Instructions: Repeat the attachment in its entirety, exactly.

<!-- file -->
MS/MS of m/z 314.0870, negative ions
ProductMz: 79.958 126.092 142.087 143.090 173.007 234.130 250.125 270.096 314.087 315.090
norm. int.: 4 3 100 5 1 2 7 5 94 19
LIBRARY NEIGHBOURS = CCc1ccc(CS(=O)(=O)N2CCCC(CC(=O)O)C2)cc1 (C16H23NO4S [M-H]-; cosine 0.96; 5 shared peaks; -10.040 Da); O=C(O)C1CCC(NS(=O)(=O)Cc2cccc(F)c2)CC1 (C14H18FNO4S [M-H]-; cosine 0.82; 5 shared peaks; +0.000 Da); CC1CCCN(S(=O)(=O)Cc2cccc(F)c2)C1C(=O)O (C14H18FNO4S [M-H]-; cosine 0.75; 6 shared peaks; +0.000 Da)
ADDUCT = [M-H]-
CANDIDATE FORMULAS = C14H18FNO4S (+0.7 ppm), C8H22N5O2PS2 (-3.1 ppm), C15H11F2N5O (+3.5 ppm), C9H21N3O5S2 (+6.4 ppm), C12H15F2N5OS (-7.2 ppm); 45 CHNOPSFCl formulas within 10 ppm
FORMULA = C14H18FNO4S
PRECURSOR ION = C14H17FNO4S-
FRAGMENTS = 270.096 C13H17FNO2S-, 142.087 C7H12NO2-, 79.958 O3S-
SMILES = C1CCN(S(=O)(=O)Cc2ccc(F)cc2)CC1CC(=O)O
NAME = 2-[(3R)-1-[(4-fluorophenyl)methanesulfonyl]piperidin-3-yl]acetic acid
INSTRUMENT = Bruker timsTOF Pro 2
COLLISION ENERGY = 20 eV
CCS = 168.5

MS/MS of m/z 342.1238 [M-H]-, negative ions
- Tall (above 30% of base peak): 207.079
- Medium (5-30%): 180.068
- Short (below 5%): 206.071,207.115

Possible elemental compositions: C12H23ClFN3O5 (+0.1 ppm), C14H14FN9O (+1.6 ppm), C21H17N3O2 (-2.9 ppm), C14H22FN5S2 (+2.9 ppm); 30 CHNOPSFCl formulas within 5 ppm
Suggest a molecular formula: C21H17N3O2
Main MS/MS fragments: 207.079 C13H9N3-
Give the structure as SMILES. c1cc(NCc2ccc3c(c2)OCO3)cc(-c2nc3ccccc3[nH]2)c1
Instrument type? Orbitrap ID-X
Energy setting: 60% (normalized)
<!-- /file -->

MS/MS of m/z 314.0870, negative ions
ProductMz: 79.958 126.092 142.087 143.090 173.007 234.130 250.125 270.096 314.087 315.090
norm. int.: 4 3 100 5 1 2 7 5 94 19
LIBRARY NEIGHBOURS = CCc1ccc(CS(=O)(=O)N2CCCC(CC(=O)O)C2)cc1 (C16H23NO4S [M-H]-; cosine 0.96; 5 shared peaks; -10.040 Da); O=C(O)C1CCC(NS(=O)(=O)Cc2cccc(F)c2)CC1 (C14H18FNO4S [M-H]-; cosine 0.82; 5 shared peaks; +0.000 Da); CC1CCCN(S(=O)(=O)Cc2cccc(F)c2)C1C(=O)O (C14H18FNO4S [M-H]-; cosine 0.75; 6 shared peaks; +0.000 Da)
ADDUCT = [M-H]-
CANDIDATE FORMULAS = C14H18FNO4S (+0.7 ppm), C8H22N5O2PS2 (-3.1 ppm), C15H11F2N5O (+3.5 ppm), C9H21N3O5S2 (+6.4 ppm), C12H15F2N5OS (-7.2 ppm); 45 CHNOPSFCl formulas within 10 ppm
FORMULA = C14H18FNO4S
PRECURSOR ION = C14H17FNO4S-
FRAGMENTS = 270.096 C13H17FNO2S-, 142.087 C7H12NO2-, 79.958 O3S-
SMILES = C1CCN(S(=O)(=O)Cc2ccc(F)cc2)CC1CC(=O)O
NAME = 2-[(3R)-1-[(4-fluorophenyl)methanesulfonyl]piperidin-3-yl]acetic acid
INSTRUMENT = Bruker timsTOF Pro 2
COLLISION ENERGY = 20 eV
CCS = 168.5

MS/MS of m/z 342.1238 [M-H]-, negative ions
- Tall (above 30% of base peak): 207.079
- Medium (5-30%): 180.068
- Short (below 5%): 206.071,207.115

Possible elemental compositions: C12H23ClFN3O5 (+0.1 ppm), C14H14FN9O (+1.6 ppm), C21H17N3O2 (-2.9 ppm), C14H22FN5S2 (+2.9 ppm); 30 CHNOPSFCl formulas within 5 ppm
Suggest a molecular formula: C21H17N3O2
Main MS/MS fragments: 207.079 C13H9N3-
Give the structure as SMILES. c1cc(NCc2ccc3c(c2)OCO3)cc(-c2nc3ccccc3[nH]2)c1
Instrument type? Orbitrap ID-X
Energy setting: 60% (normalized)